Rubio VA reform bill suddenly becoming very popular … with vulnerable Democrats

posted at 2:01 pm on May 29, 2014 by Ed Morrissey

One week ago, Senate Democrats couldn’t be bothered to grant more authority for the VA Secretary — which Eric Shinseki may not be for much longer — to fire people involved in the fraud and cover-up in the scandal engulfing the agency. Chuck Schumer opposed a bipartisan House bill and suggested that the VA should just handle the issue “administratively,” which is exactly what the bill empowered the VA to accomplish. Suddenly, though, Marco Rubio’s companion bill has attracted a lot more support in the upper chamber from Democrats, especially from those facing election in November:

Five Senate Democrats, including some of the chamber’s most vulnerable incumbents, have signed onto legislation sponsored by Sen. Marco Rubio (R-Fla.) giving the secretary of Veterans Affairs more power to fire underperforming officials.

Democrats have flocked to Rubio’s version of the bill that passed the House last week 390 to 33.

“This legislation would bring basic accountability to the VA and ensure the people responsible for the gross negligence and mistreatment of our nation’s heroes are punished,” Rubio said in a statement.

“I hope more Senate Democrats will join Republicans in sponsoring this measure and insist that Democratic leadership drop their obstruction to this common sense legislation,” he added.

Democratic Sens. Mary Landrieu (La.), Jeanne Shaheen (N.H.), Mark Pryor (Ark.) and Mark Warner (Va.), who are all running for re-election, signed onto Rubio’s bill Wednesday. Sen. Bill Nelson (D-Fla.) co-sponsored the measure last week.

It’s not terribly clear why Senate Democrats didn’t go for this in the first place. The Hill’s Alexander Bolton writes that their leadership wanted to leave the issue with Bernie Sanders, who heads up the Senate Veterans Affairs Committee. Sanders, though, has been in almost continuous denial about the scope and depth of the issue at the VA ever since whistleblowers first emerged to reveal the fraud and deception. He held a hearing on the subject, but otherwise has done little else. Meanwhile, all but 33 House members endorsed legislation to shake up the VA while Harry Reid, Schumer, and Sanders dither, and give Rubio an opportunity to look like a real leader.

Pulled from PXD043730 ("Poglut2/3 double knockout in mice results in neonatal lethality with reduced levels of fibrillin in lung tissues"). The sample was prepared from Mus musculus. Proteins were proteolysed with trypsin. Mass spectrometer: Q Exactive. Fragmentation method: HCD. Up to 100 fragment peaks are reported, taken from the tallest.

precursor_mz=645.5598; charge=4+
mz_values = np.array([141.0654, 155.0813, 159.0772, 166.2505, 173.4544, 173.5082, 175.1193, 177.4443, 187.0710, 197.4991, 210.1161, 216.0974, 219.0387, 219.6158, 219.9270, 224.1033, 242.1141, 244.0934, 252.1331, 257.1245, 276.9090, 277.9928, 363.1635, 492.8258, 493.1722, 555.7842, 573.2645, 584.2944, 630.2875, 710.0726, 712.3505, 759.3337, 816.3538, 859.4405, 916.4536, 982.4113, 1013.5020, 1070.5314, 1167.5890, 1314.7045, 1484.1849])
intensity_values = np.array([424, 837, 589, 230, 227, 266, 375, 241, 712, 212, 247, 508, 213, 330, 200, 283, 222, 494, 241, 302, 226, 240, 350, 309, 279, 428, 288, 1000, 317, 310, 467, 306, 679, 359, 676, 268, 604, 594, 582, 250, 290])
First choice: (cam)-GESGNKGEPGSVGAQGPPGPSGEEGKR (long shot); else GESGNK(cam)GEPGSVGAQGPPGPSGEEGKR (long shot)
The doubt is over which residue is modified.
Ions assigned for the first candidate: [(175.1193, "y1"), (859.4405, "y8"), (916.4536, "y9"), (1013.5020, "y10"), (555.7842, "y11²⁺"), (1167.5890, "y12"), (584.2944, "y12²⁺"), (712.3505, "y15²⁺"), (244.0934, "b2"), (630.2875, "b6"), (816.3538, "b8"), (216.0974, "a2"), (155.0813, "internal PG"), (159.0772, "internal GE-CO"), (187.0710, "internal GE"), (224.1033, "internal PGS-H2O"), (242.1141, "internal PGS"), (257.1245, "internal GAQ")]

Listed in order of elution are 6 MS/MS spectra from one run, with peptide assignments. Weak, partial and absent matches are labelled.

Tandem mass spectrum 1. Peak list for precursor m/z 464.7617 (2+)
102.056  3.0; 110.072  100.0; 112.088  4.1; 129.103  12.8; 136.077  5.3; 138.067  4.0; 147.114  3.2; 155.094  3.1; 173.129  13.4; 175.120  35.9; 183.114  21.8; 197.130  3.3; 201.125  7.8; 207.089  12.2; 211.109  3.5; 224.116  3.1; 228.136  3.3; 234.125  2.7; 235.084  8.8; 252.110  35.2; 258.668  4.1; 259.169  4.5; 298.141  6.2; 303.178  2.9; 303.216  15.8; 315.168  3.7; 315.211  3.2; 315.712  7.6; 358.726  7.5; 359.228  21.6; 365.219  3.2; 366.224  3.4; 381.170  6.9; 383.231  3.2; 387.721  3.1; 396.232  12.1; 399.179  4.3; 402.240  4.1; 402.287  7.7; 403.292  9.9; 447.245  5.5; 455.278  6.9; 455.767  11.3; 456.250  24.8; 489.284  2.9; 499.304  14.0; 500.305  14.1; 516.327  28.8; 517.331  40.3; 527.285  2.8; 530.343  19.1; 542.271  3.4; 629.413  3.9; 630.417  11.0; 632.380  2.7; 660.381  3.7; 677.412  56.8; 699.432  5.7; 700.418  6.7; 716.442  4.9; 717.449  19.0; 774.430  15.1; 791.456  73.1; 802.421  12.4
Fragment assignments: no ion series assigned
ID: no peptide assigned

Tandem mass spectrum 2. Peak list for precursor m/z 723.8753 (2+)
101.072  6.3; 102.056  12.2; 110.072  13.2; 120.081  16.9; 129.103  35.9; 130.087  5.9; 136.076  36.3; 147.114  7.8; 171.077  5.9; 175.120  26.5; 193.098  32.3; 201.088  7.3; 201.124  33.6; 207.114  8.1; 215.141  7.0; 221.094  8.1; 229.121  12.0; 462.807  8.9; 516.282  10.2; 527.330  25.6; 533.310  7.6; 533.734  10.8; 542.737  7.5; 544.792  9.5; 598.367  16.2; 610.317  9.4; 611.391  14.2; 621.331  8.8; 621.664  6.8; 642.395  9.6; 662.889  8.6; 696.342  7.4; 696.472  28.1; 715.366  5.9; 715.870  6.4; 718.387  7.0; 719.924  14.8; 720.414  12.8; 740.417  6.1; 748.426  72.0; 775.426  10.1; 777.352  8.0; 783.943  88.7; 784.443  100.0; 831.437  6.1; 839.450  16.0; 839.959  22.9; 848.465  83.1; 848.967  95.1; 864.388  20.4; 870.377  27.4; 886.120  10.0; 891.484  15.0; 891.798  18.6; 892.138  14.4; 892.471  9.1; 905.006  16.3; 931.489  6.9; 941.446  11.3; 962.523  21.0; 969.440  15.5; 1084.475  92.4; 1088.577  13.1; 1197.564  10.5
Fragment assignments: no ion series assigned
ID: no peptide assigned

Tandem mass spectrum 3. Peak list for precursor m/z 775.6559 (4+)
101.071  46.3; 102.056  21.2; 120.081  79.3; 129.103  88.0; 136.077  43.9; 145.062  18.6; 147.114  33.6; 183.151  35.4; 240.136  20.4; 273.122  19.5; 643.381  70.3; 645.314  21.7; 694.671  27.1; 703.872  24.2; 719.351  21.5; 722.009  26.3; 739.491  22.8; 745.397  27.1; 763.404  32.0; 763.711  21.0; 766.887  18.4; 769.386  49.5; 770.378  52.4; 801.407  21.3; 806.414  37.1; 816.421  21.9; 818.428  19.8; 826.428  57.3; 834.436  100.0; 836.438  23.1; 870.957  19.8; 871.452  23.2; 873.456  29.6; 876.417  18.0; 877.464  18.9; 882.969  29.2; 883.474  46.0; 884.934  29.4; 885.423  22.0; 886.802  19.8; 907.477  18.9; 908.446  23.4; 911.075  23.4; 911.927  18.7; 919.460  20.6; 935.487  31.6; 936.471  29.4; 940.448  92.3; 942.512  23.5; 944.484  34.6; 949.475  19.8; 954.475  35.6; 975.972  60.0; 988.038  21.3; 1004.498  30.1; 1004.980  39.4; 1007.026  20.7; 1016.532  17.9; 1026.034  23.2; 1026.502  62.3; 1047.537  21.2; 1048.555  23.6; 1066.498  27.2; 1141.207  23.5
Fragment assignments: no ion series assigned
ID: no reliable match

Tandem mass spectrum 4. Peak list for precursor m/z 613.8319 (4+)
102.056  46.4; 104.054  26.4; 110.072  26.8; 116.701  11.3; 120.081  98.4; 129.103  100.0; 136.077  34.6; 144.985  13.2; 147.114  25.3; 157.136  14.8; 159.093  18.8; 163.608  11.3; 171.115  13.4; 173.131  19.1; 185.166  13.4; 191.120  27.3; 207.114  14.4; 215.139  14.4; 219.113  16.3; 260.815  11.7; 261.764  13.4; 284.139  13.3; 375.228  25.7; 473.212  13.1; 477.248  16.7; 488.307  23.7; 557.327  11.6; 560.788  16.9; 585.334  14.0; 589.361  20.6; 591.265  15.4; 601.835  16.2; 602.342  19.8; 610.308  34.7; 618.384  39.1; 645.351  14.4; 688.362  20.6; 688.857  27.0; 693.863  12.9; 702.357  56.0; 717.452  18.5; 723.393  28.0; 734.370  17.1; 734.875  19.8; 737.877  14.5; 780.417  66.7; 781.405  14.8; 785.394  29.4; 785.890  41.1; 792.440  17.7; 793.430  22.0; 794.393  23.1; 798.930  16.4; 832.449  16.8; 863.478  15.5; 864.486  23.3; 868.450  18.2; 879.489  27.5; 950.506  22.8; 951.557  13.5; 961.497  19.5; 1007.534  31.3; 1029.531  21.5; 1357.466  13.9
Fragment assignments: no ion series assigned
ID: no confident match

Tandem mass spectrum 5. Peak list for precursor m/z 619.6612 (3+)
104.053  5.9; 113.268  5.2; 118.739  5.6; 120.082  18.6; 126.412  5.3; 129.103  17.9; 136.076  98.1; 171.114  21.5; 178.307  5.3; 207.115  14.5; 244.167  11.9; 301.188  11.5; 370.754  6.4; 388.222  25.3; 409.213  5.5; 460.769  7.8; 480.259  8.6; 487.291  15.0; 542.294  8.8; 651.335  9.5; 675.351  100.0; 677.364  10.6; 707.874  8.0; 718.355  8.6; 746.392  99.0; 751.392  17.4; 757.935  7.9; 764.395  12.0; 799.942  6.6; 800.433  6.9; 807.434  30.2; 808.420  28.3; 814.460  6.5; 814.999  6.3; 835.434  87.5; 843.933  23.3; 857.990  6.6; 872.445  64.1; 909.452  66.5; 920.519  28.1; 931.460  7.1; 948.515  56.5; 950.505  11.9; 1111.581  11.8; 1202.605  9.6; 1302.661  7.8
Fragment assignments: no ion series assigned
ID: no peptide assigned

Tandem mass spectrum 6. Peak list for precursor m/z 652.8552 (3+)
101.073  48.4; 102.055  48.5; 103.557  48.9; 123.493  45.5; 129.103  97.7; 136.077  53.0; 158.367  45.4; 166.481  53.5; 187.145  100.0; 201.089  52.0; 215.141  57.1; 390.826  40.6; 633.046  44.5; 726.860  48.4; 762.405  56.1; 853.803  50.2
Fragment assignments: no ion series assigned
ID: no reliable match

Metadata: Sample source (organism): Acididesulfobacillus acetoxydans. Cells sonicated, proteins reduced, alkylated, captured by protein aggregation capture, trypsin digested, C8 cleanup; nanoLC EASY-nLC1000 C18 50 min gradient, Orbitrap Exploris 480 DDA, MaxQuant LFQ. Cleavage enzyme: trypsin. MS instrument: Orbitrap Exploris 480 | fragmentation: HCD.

The Washington Post editorial board took another swipe at the Obama administration on Monday, this time on the VA scandal. They argued that the leadership failure is not just a VA problem, but emblematic of the Obama administration — and then oddly included Congress, too:

AT THE Department of Veterans Affairs, the federal government’s largest employer (the Army ranks second), only 56.9 percent of employees believe they can disclose a suspected violation of law or regulation without fear of reprisal. Even fewer — 46.1 percent — feel “a high level of respect” for their senior leaders. Fewer still — 37 percent — are satisfied with the policies and practices of those leaders.

Quite an indictment, you may say, one that confirms congressional demands for the summary firing of Eric K. Shinseki, the Cabinet secretary in charge of the VA. But the numbers for the government as a whole are barely more encouraging than for Mr. Shinseki’s domain: 58.4 percent, 49 percent and 38.8 percent, respectively.

We don’t have a Shinseki problem, in other words. We have a President Obama problem. We have a Congress problem. We have a civil service system “in crisis,” as the Partnership for Public Service said in a recent report.

The contours of the VA scandal, involving alleged deception about the waiting time for treatment at veterans hospitals, are depressingly familiar. Disclosure is followed by politicians’ howls of outrage at perfidious civil servants, demands for firing and “accountability,” more investigations and more firings, until public attention wanes. The howls are particularly screeching this time, because everyone wants to be pro-veteran, and the proposed congressional solution — allowing any VA senior executive to be fired at will, with no due process and no protection for whistleblowers — is particularly appalling. But the trajectory was similar when it involved the Federal Emergency Management Agency and Hurricane Katrina or the Internal Revenue Service and the tea party or the Department of Health and Human Services and HealthCare.gov.